Drive-thru Church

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Speedometer I presented an after-school Bible club program at a local church. The presentation included a three minute video. The pastor said he could spare 60 seconds for me to speak in addition to the video. He explained he would love to dedicate an entire service to the ministry, but he did not have time. He had another missionary sharing, and the service was already rushed. I had 60 seconds to effectively present the program.

How do you reach a busy world with the Gospel? Talk faster? Alter the message? To reach an energy drink-driven, drive-thru world, you must offer them an alternative to the non-stop pace of everyday life. Church is not another activity tacked onto an already busy week. It is a place that welcomes you to rest—God’s rest.

Energy drinks sport flashy designs to catch your attention as you browse the grocery store. Many churches employ slick graphics to advertise new activities. Creative graphics can be used as tools to minister, but the message needs to be more than a quick energy drink boost; it needs to be spiritual milk helping the church grow. The teaching must have more substance than a fast food burger; it needs to be life-sustaining bread. By looking at Hebrews 4, we can discover several ways to minister by offering rest from the world’s breakneck pace.

Unfortunately the church often makes us busier. A Bible study this morning, a program this evening, a retreat this weekend. Hebrews 4 begins, “since the promise of entering his rest still stands, let us be careful that none of you be found to have fallen short of it.” If we are too busy, we might miss out on God’s rest!

Family Praying “For those who enter God’s rest also rest from their own work, just as God did from his” (Hebrews 4:10). A church could periodically dedicate an entire service as a prayer service. The pastor could lead the congregation in prayer for things going on in the community and church and then dismiss. Even if a church did this only once a year, think of how much that one day would contrast with the rest of the congregation’s busy week. The church I grew up in had several family days each year where instead of having an evening service, they encouraged families to stay home and spend time with each other. Even a nursery or mother’s day out program can prove to be more of an invaluable ministry than you might think.

It is important to make God’s rest available at church. Hebrews 4:11 encourages us to “make every effort to enter that rest.” How do we know what God’s rest looks like? God’s definition of rest flies in the face of the traditional definition of staying in bed past noon and eating corn chips while watching Buffy the Vampire Slayer. There is a difference between resting and being lazy. God’s rest is an active rest.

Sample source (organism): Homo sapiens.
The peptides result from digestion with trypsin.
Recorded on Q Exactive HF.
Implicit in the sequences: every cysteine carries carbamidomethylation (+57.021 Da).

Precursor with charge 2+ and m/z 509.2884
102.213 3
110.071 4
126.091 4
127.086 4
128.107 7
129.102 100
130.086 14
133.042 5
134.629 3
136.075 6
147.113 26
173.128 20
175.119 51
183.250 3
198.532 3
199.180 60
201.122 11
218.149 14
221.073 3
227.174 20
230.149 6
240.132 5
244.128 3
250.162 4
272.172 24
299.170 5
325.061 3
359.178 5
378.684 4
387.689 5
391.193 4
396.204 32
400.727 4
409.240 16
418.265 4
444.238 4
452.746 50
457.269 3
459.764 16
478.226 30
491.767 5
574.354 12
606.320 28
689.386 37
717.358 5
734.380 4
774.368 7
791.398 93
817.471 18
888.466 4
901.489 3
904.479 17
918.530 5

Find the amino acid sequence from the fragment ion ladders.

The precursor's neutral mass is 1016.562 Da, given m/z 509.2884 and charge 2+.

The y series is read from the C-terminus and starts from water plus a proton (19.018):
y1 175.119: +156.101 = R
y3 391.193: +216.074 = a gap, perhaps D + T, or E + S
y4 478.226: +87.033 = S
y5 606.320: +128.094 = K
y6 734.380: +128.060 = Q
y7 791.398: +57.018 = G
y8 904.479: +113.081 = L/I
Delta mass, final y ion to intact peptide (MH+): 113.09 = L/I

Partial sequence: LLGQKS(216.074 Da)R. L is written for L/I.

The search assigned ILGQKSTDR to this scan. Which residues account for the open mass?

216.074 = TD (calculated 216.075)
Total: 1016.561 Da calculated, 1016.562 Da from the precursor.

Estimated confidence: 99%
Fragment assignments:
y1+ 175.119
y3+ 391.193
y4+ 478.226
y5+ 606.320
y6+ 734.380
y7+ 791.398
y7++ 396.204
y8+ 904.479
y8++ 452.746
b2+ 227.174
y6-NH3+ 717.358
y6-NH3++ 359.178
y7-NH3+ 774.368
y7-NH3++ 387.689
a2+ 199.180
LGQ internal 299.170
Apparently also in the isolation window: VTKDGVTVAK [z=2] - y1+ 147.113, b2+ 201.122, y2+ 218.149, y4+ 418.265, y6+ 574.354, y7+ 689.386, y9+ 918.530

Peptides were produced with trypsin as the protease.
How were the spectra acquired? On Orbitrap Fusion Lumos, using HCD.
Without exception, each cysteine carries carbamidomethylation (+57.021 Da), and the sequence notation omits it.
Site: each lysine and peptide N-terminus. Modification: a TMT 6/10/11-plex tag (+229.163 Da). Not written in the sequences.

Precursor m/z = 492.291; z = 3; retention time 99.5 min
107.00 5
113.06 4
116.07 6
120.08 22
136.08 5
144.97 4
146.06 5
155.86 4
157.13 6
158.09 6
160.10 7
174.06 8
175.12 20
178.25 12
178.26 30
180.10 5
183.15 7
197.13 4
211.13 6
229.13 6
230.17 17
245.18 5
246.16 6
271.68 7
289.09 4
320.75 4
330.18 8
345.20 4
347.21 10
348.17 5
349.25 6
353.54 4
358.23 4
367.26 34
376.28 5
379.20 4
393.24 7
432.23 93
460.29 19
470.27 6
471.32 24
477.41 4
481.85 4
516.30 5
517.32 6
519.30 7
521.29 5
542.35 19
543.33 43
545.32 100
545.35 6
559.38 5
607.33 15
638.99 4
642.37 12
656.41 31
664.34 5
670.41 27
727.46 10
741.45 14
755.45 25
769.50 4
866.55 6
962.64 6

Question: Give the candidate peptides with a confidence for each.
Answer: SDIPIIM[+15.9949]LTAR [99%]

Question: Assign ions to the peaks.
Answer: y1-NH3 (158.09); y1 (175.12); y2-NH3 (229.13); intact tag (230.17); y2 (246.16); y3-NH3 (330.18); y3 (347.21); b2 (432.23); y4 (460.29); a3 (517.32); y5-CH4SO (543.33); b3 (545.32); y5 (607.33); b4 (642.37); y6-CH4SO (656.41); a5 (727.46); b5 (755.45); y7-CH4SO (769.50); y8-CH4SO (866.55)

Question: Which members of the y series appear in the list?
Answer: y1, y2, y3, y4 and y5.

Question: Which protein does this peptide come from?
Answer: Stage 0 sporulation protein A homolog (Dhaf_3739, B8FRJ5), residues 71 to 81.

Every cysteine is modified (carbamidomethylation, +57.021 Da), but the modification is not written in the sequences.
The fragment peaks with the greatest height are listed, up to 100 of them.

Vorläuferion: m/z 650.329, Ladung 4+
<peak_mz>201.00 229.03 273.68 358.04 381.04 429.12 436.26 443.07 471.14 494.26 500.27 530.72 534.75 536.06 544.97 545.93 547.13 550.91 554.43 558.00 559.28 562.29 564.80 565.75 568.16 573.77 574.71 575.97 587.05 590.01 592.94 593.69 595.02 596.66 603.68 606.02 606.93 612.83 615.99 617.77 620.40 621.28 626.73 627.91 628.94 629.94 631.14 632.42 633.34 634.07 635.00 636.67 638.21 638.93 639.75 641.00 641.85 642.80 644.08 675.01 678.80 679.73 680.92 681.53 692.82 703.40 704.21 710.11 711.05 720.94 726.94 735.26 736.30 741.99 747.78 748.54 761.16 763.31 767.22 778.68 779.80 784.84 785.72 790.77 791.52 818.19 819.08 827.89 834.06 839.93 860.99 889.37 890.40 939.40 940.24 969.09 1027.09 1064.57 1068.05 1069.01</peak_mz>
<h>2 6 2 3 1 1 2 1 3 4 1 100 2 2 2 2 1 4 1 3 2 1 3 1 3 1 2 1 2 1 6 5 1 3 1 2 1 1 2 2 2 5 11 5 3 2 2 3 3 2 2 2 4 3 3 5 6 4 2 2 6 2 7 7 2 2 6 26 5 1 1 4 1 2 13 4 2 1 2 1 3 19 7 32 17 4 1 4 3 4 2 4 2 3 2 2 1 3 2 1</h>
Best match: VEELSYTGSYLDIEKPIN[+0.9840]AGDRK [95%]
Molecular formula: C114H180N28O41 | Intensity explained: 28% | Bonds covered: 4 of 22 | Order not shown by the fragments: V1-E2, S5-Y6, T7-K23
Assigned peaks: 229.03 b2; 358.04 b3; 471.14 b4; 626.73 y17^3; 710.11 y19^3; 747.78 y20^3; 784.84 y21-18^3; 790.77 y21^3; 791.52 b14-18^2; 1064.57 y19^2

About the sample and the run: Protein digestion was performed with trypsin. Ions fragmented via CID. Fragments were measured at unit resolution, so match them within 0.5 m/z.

Entertainment (or rather the overabundance of) is making us lazy. I’m a huge fan of entertainment, but I get so tied up in keeping up with my favorite TV series, checking out the newest comics, reading my RSS feeds, and downloading audio dramas to my iPod that I go weeks without producing anything creative myself. Actively resting means getting up and doing something. Maybe actively resting for you is writing a blog entry. Maybe it is getting a group of friends together to write a script for a sketch. Maybe it is riding your bike.

Also, actively resting means studying God’s Word. The writer of Hebrews compares God’s Word to a “double-edged sword” (4:12). Being equipped to live our daily lives requires an active study of Scripture. The reason verse 11 encouraged us to strive for God’s rest was “so that no one will perish by following their example of disobedience.” You cannot incorporate Biblical principles into sketches you write unless you know Biblical principles.

Fast Car It is especially important for leaders to take time to rest. If you lead a small group in your home, whenever you do get time to study the Bible, you probably spend it preparing for your next small group meeting. Leadership expert Tim Elmore states, “Because leaders spend themselves more than the average person, they need to refuel more often than most people do” (Habitudes #1: The Art of Self-Leadership, 33.) You can’t show others how to rest unless you know how to rest yourself.

The way the King James phrases Exodus 24:12 contains a poignant insight for those striving for God’s rest: “And the Lord said unto Moses, ‘Come up to me into the mount, and be there: and I will give thee tables of stone, and a law, and commandments which I have written; that thou mayest teach them.’” God says to Moses, “Hey, come here…and just be here.” To me that sounds redundant. God already asked Moses to come there. Why did he also need to tell Moses to be there?

Have you ever heard somebody say “I’m here in body but not in spirit”? Maybe you’ve been sitting in class on a Monday: You stayed up late during the weekend, and although you are sitting in your desk, you aren’t all there. God wanted Moses to be there.

When we meet someone for the first time, one of our first questions is usually “What do you do for a living?” We are so concerned with doing, but God is concerned with being. We don’t feel like we’re serving God unless we’re doing something for God. God cares more about who we are on the inside. In our culture, busyness has become a virtue. How was your week? Well, you know, busy. I have so much to do. Sometime in the midst of your busy schedule, “make every effort to enter” God’s rest.

Credits: Speedometer: Nathan Eal / Creative Commons, Family Praying: Matthew Cua / Creative Commons, Fast Car: Ernest / Creative Commons

Matthew D. Miller is editor of Popsickle. He lives in Oklahoma City and enjoys reading, writing, and programming.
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